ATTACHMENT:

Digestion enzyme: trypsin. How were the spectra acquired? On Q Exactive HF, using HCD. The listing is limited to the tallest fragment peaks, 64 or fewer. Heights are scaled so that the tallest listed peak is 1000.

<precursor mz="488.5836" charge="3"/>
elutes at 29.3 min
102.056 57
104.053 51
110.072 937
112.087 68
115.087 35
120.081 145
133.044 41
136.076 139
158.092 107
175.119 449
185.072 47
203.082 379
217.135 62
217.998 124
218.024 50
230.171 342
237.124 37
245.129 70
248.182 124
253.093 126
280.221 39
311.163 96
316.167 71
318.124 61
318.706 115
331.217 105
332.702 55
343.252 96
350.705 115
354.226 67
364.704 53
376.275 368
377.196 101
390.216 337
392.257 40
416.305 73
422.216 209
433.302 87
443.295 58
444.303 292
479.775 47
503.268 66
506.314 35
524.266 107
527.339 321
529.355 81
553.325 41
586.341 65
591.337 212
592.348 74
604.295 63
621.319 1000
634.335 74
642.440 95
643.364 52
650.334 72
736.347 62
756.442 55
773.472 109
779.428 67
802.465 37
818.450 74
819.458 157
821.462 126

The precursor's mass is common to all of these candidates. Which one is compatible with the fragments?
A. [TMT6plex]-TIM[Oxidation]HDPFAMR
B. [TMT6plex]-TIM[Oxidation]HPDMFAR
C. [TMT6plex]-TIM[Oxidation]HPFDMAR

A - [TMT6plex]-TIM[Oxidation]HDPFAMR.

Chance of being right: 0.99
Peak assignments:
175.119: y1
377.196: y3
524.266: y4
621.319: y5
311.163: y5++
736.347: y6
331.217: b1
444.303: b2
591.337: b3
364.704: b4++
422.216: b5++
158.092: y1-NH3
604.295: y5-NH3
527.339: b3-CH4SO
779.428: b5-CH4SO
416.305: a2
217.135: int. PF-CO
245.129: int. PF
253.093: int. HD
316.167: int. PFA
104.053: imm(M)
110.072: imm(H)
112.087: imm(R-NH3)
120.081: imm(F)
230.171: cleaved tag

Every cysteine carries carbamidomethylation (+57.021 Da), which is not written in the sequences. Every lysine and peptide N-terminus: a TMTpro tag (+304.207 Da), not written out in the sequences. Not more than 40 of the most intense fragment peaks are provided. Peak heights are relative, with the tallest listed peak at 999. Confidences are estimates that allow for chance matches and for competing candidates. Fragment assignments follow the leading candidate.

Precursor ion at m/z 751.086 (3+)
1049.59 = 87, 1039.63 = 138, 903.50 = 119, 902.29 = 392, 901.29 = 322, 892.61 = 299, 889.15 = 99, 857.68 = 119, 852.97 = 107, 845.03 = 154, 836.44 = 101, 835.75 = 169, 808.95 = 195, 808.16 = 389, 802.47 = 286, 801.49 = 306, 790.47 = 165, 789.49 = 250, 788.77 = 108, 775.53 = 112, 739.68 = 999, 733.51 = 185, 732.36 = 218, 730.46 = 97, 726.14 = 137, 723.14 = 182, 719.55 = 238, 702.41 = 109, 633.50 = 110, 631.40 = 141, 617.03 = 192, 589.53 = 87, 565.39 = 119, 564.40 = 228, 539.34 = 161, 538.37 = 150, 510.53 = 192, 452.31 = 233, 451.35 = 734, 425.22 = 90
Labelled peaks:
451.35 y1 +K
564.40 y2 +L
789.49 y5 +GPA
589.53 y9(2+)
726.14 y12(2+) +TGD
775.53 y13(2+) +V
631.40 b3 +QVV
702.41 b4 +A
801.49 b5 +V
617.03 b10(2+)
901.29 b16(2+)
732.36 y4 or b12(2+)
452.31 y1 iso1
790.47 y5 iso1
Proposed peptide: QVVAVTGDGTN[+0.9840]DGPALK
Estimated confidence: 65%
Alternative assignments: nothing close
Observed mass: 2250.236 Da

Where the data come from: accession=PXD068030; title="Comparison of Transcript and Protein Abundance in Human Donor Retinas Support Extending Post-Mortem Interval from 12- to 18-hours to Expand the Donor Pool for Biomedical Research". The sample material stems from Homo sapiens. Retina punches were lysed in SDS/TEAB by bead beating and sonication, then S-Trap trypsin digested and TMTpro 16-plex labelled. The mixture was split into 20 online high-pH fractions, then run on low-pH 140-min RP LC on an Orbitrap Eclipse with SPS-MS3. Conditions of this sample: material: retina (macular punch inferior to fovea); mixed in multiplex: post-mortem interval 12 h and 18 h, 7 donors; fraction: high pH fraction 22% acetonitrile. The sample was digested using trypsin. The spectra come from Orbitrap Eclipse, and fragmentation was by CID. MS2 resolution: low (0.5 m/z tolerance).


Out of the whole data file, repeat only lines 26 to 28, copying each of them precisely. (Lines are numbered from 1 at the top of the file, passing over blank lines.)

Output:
316.167 71
318.124 61
318.706 115